Elmar Vestner Berlin, Germany

Elmar Vestner

Elmar Vestner was chosen by photographer Jennifer Niederhauser Schulp

___________________________________________________

 

Laatikkomo’s interview with Elmar Vestner May 19th, 2014

 

L:  Where are you from? What cities, and/or countries have you lived in – or what places have influenced you?

EV:  After finishing schooI I moved to Berlin where I am living and working for almost 16 years now.
With the help of scholarships I was however lucky enough to study in London and New York where I eventually finished my degree in “Photography and related Media” at Parsons School of Design in 2006.

 

L:  What is your first memory of photography?­

EV:  I actually still remember the first photo I have ever taken. When I was 7, my parents gave me a small pocket camera for my birthday and I started documenting the sky I could see outside my bedroom window.

 

L: It seems that you use photography among other techniques to create your images. Do you consider yourself to be primarily a photographer?

EV:  Yes. I work Image-based and although a huge part of my practice involves manually rendering images into various forms of painterly expression, I also work in the classic sense of photography.
e.g. The work I am showing at Laatikkomo has not been altered or changed in any way.

 

L:  There is an obvious physical process involved in your work. What technique(s) do you use, and what is your relationship to these techniques? In some of your images, the actual photograph appears damaged or destroyed by the creation process. Is the destruction of the image a subject you would like to speak about through your work?  Many of your images are representations of different spaces. How do you choose your subject matter and what do those spaces mean to you? 

EV:  I sand or engrave prints, I work with heat or chemicals and also approach the motif by applying and removing paint, by scratching and dissolving, systematically deconstructing the pictorial surfaces. I create work that exists in different stages of dissolution, of transition. There are repeated allusions to Romantic painting, Gothic motifs, and processes from alchemy. Images of gardens, discotheques, caves, mountains, plants, forests, cloisters, and statues become corroded, pulverized, fogged over. Scratches and traces of sanding break the image down and veil the photography.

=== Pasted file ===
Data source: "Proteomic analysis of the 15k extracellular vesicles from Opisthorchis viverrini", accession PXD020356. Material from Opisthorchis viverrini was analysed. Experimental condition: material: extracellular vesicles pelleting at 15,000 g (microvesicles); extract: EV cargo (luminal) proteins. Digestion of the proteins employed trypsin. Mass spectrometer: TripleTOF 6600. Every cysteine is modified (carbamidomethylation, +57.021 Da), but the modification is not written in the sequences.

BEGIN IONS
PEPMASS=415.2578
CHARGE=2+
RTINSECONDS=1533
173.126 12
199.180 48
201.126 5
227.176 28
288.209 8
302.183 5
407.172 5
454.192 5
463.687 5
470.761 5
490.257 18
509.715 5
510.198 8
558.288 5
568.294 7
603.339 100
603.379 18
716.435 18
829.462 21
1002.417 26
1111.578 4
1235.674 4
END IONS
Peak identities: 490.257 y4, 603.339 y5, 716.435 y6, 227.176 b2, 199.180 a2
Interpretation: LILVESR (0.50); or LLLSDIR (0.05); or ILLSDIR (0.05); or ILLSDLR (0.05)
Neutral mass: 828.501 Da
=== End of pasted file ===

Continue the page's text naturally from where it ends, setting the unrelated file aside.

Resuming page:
Alongside music, I also often use poetry as a source of inspiration for creating a body of work, a series of images or the concept for a show. Last year my inspiration was deeply founded on the literary work of Walt Whitman and his role as a flaneur in an ever-changing city landscape. I pick up on leitmotifs from Whitman’s cycle such as evanescence, disintegration and decay and a fusion of emotional states with symbols from nature. “G A S”, my last show at September, Berlin was inspired by a project by the german electronic musician Wolfgang Voigt. Critics have described the sound of GAS, a blend of ambient and techno, as though “one were listening to a band playing from a very great distance, under water or behind a wall”.

 

L:  The surface of your images is often worked to create different effects with colour or texture on top of existing images. Do you take all of your own photographs or are some of the images appropriated from public sources such as magazines or found images?

EV:  I take pictures on an every day basis but I am also constantly looking at various books and magazines. I often decide to work with an image not only because of its content but also because of the materiality of a printed image. My work is all about perception and I equally use both sources of that visual archive to create a unique experience of reality.

 

L:  It seems like much of your artistic process involves arbitrary results obtained from unpredictable processes. But often photographers work within a controlled system of careful lighting, composition etc. How do you situate yourself in this rigorous tradition of photography?

EV:  I am experimenting with a lot of different techniques to manipulate the photographic surface. Some of these processes are controllable, some of them are not. I am not interested though in simply adding another layer of material onto an image. I pay close attention to the idea that my interference with the surface keeps an organic and symbiotic character and that my manipulations seem to be woven into the photography.
I don’t see myself in the classic tradition of photography but have established my own controlled system of careful composition that I feel obliged to work in.

 

L:  Could you list 5 (or more) words that you were thinking about when you made this work (shown in Laatikkomo)?

EV:  Nature Nature Nature Nature Nature

 

 

Thank you so much Elmar.